There Once Lived a Mother Who Loved Her Children, Until They Moved Back In: Three Novellas About Family by Ludmilla Petrushevskaya
Here are attempts at human connection, both depraved and sublime, and the grinding struggle to survive against the crushing realities of the Soviet system: in Among Friends, a doting mother commits an atrocious act against her beloved son in an attempt to secure his future; The Time: Night examines the suicide of the great Russian poetess Anna Andreevna with heartbreaking clarity; while in Chocolates with Liqueur the struggle for ownership of an apartment between a nurse and a madman turns murderous. With the satirical eye of Cindy Sherman, the psychological perceptiveness of Dostoevsky, and the bleak absurdities of Beckett, Petrushevskaya blends macabre spectacle with transformative moments of grace and shows just why she is Russia's preeminent contemporary fiction writer.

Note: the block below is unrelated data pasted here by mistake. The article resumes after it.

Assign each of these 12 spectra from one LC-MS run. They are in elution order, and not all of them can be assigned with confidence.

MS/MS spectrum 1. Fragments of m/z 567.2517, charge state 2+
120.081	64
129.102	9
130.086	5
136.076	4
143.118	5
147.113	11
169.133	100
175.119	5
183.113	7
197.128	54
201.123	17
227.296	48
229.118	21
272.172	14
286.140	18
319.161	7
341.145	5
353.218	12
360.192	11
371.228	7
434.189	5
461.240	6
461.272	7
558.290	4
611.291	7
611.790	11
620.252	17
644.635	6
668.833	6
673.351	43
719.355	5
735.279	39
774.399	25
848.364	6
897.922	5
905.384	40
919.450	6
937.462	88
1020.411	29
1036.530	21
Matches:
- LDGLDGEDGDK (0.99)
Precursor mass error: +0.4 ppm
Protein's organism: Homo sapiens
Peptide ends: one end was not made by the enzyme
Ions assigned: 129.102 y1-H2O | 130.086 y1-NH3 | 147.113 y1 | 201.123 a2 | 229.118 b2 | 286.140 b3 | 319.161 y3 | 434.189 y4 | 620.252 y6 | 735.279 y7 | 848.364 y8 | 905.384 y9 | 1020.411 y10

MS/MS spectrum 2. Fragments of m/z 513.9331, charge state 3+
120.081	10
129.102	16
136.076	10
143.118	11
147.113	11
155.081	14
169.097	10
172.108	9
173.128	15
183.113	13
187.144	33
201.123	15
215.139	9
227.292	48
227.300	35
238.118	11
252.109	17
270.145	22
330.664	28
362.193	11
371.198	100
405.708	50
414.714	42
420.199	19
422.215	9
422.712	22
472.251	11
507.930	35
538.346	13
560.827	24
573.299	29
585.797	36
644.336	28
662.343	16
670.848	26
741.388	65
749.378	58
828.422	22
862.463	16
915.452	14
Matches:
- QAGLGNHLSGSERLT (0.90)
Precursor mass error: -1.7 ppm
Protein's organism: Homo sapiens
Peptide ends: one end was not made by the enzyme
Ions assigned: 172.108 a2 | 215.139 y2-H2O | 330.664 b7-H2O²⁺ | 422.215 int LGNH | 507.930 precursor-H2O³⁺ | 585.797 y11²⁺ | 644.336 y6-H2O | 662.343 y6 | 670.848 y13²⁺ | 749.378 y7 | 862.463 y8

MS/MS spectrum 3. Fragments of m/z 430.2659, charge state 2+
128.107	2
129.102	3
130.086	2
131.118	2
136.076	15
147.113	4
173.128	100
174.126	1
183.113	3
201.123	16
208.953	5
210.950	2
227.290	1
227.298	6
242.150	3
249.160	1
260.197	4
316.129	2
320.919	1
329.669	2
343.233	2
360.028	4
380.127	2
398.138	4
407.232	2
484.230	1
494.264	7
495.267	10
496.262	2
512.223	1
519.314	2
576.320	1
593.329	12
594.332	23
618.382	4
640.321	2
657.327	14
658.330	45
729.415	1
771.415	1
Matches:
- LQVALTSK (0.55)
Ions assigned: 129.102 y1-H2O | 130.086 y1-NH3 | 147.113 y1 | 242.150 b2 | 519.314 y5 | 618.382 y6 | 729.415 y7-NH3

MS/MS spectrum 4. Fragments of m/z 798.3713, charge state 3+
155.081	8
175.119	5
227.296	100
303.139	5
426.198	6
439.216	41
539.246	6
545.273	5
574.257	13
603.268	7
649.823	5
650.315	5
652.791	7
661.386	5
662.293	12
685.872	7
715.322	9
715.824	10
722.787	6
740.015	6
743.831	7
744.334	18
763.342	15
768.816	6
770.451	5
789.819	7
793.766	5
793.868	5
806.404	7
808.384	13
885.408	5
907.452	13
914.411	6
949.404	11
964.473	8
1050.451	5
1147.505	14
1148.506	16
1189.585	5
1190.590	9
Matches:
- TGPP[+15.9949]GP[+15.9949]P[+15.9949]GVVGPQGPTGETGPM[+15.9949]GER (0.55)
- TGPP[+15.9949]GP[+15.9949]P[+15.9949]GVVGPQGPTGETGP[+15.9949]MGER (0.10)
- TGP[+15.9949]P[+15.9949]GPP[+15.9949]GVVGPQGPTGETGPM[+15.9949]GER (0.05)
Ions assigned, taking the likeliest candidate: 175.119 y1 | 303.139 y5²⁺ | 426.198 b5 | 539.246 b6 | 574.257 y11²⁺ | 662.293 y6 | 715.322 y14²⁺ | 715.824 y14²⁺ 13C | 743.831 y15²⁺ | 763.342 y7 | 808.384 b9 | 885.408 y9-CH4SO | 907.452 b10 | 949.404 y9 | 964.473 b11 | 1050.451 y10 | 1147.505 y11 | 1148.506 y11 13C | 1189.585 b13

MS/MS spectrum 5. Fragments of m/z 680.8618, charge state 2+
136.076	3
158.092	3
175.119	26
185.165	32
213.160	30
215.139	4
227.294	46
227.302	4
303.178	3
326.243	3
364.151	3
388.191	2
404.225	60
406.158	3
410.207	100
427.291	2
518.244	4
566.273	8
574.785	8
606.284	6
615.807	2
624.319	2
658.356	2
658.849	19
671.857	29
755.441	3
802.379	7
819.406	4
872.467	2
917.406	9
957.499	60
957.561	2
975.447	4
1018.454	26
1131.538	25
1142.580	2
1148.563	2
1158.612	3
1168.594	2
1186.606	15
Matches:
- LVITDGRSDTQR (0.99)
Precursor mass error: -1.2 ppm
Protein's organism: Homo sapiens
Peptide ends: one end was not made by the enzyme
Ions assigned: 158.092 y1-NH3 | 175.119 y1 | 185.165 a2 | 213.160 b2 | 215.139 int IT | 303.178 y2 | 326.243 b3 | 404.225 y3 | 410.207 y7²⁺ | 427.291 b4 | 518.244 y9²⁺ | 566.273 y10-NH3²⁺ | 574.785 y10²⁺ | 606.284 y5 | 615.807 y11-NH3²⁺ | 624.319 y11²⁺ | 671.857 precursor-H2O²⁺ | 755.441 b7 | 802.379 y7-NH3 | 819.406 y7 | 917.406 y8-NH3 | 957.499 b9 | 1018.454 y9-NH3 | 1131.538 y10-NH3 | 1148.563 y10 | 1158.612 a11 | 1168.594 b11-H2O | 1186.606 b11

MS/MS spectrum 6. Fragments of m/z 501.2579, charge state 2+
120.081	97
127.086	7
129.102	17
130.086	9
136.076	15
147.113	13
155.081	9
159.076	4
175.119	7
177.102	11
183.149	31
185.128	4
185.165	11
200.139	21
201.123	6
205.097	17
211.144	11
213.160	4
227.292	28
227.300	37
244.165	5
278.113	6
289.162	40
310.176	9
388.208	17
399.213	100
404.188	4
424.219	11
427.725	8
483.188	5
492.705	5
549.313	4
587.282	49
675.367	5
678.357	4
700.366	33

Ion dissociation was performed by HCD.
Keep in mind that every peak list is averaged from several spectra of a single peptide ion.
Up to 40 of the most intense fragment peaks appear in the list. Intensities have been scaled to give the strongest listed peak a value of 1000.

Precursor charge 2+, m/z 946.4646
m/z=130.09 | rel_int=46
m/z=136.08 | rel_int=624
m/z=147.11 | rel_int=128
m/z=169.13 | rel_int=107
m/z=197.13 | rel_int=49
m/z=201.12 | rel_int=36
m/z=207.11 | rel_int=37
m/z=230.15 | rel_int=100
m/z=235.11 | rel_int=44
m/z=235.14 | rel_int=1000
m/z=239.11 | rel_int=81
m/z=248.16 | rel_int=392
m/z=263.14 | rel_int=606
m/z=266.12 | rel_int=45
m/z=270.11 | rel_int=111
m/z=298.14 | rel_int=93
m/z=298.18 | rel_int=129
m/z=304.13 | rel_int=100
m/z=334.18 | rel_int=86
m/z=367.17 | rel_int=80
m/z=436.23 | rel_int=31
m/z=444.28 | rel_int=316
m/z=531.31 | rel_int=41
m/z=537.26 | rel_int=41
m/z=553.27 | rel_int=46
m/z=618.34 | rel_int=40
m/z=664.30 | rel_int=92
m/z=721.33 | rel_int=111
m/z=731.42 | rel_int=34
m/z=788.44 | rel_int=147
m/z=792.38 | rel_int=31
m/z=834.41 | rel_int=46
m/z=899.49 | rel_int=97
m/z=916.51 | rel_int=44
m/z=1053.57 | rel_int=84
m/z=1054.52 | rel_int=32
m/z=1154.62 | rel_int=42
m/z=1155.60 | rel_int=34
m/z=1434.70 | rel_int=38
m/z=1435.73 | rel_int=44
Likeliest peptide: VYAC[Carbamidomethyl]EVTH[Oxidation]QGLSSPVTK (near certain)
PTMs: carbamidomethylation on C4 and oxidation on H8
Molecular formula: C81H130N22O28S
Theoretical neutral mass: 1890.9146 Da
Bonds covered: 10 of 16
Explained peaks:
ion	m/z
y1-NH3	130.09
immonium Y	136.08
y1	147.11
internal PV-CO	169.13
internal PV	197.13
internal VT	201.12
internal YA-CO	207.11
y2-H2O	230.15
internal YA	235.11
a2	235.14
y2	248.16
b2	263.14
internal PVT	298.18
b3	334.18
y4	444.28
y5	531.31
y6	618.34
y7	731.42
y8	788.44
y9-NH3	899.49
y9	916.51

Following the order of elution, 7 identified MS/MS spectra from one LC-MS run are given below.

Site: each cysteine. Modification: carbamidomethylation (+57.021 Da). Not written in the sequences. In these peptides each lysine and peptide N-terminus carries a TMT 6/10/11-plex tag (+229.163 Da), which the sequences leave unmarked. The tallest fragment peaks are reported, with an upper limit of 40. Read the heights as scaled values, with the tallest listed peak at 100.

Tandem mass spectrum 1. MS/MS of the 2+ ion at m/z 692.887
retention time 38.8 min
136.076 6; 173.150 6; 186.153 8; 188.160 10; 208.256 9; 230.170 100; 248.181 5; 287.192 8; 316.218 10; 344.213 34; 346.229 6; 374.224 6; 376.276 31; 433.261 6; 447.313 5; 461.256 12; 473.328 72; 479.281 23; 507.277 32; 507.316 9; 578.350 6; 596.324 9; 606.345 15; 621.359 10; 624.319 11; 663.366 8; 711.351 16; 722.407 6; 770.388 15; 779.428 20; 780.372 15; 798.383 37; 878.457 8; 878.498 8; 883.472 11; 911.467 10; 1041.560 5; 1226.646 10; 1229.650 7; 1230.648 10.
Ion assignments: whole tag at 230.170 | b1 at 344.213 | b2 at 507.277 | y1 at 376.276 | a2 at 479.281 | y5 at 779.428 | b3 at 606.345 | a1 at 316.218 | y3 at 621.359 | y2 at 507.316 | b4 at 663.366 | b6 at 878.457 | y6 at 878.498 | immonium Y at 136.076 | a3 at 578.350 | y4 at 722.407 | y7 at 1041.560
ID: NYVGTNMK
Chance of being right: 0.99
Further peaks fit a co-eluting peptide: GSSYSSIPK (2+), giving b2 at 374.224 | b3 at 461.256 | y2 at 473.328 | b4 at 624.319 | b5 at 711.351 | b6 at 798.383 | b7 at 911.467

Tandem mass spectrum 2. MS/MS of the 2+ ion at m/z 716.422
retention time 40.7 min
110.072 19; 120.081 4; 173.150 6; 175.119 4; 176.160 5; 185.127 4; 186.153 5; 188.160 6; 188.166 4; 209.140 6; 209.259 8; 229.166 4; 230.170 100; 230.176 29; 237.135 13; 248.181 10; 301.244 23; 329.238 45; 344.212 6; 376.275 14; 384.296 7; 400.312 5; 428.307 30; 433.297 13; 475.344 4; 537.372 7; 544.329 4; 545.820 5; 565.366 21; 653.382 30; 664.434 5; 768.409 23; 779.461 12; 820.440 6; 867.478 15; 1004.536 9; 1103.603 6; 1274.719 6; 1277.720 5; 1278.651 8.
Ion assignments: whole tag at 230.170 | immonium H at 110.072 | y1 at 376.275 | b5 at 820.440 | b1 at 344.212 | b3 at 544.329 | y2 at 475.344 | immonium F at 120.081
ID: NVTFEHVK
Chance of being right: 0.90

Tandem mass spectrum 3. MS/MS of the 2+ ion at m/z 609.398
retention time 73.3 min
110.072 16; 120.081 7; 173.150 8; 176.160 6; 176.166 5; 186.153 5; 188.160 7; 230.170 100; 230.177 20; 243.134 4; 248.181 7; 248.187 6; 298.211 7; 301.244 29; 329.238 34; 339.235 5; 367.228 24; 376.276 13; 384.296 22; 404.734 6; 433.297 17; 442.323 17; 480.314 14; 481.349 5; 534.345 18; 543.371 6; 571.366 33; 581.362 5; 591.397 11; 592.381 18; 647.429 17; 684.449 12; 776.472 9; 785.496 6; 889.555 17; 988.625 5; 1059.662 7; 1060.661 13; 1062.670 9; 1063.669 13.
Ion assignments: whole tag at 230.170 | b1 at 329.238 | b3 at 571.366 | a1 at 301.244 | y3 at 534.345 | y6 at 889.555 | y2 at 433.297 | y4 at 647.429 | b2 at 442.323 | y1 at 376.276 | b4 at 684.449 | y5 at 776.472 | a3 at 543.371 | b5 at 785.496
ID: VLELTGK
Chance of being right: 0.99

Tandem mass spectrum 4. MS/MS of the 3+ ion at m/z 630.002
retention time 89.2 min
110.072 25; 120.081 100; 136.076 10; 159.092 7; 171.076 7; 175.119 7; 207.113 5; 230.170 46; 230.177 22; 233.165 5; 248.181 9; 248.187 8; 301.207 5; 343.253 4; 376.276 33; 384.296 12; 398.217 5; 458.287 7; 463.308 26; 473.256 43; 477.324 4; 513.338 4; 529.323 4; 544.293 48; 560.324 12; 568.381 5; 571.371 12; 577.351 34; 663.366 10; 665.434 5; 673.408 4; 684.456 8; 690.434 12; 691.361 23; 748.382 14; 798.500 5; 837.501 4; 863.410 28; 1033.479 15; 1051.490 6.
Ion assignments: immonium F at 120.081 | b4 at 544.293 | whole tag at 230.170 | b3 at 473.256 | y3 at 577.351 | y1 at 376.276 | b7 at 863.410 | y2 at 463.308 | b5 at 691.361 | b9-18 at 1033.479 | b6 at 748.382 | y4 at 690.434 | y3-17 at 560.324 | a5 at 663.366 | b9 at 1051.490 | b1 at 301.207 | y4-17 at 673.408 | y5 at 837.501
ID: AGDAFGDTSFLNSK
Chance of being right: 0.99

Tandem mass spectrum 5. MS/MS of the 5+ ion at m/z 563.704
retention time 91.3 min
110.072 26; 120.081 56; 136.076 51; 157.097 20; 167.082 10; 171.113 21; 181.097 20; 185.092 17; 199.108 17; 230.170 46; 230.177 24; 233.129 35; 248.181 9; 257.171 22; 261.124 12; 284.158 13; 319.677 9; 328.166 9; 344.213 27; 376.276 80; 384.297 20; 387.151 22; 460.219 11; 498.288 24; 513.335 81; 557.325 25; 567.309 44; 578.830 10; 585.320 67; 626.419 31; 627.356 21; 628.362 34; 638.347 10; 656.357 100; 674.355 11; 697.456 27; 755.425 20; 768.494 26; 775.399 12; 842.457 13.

One of Russia's best living writers ... her tales inhabit a borderline between this world and the next - The New York Times
Ludmilla Petrushevskaya was born in Moscow in 1938 and is the only indisputable canonical writer currently writing in Russian today. She is the author of more than fifteen collections of prose, among them this short novel The Time: Night, shortlisted for the Russian Booker Prize in 1992, and Svoi Krug, a modern classic about 1980s Soviet intelligentsia. Petrushevskaya is equally important as a playwright: since the 1980s her numerous plays have been staged by the best Russian theater companies. In 2002, Petrushevskaya received Russia's most prestigious prize, The Triumph, for lifetime achievement. She lives in Moscow.